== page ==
JULY 14, 1997
Walkinshaw and Ford
Tom and his staff are very keen on putting out confusing smoke screens and they have done well this year. Speculation at Silverstone suggested that Tom has been forced to build his own engines and that these will be paid for by Yamaha, which ends its five-year deal with John Judd at the end of this season. This is possible but would be a major step for Walkinshaw at such an early point in his F1 program with Arrows. There was also talk that he has managed to secure a Mecachrome engine deal.
It is more likely that Walkinshaw has convinced bosses at Ford that the company should supply him with its new V10 engines in 1998 in order to force along the pace of Ford development, and at the same time give Ford the chance to have cars with both Goodyear and Bridgestone tires. Such speculation was doing the rounds in F1 about two months ago but several usually reliable sources indicated that this had been discounted. We have since learned that they were wrong and that Ford is indeed open to such proposals as Stewart has been struggling a little this year and the team will take at least a couple more seasons before it is truly competitive.
There have also been changes in the Ford top management since the company decided to support Jackie Stewart at the end of 1995. Jac Nasser was appointed head of automotive operations in October last year and he is tipped to become Ford's chairman when current incumbent Alex Trotman retires in the year 2000.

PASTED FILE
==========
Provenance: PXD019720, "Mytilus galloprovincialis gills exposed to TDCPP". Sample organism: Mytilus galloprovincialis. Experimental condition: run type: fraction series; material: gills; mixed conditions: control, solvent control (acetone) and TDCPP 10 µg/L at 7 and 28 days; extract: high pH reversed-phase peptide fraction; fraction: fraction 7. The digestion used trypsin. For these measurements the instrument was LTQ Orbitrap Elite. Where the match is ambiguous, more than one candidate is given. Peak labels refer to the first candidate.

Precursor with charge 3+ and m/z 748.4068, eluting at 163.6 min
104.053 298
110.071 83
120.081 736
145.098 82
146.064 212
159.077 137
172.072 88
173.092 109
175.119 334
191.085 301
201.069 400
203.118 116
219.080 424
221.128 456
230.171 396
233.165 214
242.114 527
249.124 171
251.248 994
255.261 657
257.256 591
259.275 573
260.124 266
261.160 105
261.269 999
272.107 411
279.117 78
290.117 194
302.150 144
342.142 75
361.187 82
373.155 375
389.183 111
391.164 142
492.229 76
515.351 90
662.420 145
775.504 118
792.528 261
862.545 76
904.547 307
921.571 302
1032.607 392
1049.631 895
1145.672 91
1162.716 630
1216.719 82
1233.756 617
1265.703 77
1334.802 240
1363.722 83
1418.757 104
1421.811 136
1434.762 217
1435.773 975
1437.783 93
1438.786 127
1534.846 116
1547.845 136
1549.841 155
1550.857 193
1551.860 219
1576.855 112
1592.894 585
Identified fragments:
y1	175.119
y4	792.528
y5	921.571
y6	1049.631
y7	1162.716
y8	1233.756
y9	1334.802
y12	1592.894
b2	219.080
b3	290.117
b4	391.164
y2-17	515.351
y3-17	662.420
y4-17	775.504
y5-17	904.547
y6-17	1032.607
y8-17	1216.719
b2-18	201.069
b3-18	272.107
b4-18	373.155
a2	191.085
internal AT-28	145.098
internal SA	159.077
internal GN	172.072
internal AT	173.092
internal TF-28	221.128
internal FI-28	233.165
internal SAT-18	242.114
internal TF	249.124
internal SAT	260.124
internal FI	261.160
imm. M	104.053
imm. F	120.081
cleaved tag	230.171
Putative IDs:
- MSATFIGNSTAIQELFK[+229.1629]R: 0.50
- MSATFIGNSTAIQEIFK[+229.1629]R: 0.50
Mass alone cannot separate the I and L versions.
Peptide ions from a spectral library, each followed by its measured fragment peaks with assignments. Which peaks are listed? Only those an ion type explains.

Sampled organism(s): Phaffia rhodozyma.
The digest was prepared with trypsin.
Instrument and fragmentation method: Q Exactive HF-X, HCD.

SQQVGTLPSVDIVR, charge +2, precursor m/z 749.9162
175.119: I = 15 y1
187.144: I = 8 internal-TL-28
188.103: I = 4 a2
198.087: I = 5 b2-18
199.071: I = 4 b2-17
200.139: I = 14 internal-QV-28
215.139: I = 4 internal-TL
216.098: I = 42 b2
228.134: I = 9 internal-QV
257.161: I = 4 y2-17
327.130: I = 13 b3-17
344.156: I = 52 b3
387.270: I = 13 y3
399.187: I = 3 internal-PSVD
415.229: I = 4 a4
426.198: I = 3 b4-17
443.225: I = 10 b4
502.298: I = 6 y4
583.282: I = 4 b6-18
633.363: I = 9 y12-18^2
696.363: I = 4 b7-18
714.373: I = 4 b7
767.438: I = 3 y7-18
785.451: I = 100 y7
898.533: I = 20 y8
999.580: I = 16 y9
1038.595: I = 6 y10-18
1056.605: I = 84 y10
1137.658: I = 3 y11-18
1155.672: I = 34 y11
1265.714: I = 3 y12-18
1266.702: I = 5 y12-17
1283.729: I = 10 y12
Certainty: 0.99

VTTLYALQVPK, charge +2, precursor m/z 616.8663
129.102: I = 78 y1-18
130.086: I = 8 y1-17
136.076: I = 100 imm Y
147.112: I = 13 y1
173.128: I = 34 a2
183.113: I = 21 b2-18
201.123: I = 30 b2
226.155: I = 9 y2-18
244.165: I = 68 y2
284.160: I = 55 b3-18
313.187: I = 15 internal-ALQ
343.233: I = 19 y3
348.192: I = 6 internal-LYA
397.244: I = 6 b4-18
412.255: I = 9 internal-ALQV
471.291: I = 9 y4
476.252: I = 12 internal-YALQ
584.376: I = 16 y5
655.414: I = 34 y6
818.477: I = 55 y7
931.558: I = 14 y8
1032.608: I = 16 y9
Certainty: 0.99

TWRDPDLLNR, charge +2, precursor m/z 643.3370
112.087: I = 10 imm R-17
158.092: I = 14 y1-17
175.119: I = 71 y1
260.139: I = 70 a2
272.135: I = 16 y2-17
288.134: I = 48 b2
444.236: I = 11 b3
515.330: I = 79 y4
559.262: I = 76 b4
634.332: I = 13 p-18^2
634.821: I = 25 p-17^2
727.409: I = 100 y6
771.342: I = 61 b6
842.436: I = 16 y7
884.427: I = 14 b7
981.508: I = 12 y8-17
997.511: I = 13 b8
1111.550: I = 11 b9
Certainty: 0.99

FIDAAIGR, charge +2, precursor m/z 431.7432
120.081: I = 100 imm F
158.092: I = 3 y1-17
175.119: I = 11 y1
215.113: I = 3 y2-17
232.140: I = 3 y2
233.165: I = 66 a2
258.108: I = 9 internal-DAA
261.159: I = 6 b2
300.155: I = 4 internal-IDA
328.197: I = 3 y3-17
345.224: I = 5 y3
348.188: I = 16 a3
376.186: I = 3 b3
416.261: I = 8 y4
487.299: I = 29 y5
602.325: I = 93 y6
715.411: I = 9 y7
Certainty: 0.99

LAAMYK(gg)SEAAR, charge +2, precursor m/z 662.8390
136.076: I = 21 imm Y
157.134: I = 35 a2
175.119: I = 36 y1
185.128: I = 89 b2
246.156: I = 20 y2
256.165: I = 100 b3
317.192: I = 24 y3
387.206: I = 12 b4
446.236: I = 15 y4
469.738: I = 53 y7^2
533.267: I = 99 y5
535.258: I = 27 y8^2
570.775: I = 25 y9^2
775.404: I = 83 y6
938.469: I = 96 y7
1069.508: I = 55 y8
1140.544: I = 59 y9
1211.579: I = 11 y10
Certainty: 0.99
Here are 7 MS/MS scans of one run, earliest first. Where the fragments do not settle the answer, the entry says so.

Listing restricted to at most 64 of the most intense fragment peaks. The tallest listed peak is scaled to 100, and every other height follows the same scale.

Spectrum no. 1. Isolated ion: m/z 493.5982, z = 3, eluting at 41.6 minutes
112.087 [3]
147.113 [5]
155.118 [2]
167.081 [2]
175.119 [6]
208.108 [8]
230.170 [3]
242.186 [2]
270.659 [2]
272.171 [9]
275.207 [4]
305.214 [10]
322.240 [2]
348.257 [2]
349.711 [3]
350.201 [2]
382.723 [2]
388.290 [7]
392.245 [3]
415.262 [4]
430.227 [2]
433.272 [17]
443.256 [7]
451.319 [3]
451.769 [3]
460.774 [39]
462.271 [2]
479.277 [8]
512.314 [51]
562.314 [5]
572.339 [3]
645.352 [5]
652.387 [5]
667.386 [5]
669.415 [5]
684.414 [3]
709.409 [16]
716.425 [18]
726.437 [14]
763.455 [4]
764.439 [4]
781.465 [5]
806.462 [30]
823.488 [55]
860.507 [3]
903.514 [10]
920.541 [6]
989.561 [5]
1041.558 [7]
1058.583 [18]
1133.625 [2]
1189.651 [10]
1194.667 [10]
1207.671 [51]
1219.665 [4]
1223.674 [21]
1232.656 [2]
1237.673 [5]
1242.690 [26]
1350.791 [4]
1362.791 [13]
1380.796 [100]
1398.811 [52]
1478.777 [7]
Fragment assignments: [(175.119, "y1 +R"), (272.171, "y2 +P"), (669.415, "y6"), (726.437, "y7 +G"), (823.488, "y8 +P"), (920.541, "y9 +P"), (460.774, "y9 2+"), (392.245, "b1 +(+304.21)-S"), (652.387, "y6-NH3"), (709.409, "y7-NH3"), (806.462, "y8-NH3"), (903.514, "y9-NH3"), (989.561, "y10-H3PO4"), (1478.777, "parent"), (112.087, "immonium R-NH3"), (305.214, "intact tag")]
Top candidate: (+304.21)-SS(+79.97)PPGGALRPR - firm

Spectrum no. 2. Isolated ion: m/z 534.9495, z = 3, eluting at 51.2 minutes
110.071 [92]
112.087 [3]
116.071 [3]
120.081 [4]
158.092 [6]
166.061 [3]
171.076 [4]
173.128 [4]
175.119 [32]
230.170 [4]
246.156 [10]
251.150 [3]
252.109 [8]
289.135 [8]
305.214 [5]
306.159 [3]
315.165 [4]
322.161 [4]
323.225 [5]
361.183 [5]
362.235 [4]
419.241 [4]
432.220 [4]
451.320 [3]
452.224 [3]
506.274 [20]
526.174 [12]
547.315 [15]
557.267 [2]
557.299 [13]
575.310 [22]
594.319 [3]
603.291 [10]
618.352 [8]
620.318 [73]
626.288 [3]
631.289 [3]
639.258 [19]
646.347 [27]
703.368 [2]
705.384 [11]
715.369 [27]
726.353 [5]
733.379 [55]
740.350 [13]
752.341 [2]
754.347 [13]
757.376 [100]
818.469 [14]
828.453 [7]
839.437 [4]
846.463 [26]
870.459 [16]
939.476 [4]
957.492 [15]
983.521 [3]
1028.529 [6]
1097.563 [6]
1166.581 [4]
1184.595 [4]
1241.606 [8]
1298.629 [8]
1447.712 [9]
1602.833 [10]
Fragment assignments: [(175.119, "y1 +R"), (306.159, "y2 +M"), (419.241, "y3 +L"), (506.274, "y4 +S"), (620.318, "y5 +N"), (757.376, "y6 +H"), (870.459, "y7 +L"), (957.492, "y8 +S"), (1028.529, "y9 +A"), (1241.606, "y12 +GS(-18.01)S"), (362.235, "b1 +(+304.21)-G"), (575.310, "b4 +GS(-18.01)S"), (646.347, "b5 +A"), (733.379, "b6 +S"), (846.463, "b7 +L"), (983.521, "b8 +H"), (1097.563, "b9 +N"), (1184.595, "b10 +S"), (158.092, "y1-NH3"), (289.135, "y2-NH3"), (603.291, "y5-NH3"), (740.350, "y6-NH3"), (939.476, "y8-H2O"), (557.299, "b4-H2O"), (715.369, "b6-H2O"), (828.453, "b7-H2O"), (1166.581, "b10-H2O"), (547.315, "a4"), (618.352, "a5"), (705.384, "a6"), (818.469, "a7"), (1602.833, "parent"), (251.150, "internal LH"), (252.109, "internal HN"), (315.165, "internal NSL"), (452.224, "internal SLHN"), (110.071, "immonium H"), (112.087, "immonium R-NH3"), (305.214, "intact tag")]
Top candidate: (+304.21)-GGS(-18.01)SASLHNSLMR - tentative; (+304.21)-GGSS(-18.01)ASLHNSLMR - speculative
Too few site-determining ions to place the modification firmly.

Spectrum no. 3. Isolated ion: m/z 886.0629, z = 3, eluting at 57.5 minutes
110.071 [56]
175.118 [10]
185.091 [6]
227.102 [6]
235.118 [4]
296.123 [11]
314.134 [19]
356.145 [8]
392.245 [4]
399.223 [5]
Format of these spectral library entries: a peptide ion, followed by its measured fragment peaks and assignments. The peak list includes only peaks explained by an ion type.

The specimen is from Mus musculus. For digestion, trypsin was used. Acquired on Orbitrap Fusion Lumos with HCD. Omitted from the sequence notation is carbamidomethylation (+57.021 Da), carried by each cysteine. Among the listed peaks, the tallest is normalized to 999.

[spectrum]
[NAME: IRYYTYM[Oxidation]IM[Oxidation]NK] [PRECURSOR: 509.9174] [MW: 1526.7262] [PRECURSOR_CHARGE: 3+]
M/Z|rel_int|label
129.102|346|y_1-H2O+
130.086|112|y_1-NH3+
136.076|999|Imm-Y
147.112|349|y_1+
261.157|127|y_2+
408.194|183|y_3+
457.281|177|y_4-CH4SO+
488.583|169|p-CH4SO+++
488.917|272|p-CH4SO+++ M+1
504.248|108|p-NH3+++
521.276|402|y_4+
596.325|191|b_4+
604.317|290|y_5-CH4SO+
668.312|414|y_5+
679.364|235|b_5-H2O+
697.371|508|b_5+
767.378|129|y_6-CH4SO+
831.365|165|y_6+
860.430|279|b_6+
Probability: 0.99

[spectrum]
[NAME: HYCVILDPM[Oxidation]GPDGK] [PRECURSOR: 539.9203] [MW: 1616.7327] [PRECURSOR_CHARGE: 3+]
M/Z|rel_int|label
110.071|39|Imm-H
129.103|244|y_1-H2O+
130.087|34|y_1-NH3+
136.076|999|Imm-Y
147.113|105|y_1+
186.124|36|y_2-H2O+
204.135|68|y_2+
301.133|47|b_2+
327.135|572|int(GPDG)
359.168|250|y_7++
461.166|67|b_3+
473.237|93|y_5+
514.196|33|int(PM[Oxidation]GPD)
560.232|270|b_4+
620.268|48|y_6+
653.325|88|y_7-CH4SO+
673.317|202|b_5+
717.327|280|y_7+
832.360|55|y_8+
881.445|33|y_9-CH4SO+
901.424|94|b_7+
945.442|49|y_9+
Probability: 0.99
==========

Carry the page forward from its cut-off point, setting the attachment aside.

Nasser - who is known as Jac the Knife within the company because of his ruthless pursuit of improved performance - is not keen to wait around for F1 success.
There are some at Ford who believe that rivalry between factory teams is a good idea, citing the 1993 example when Benetton and McLaren both ran factory Ford V8 engines. Benetton, which was run at the time by Walkinshaw, was overshadowed by McLaren but the following year won the World Championship. Nasser and Walkinshaw have had disagreements in the past over Ford business but our sources say that pragmatism has won the day and that there have been discussions.
If Tom does not have a deal with Ford, it is hard to imagine how he will find a supply of competitive engines as all the obvious companies have effectively made their positions quite clear.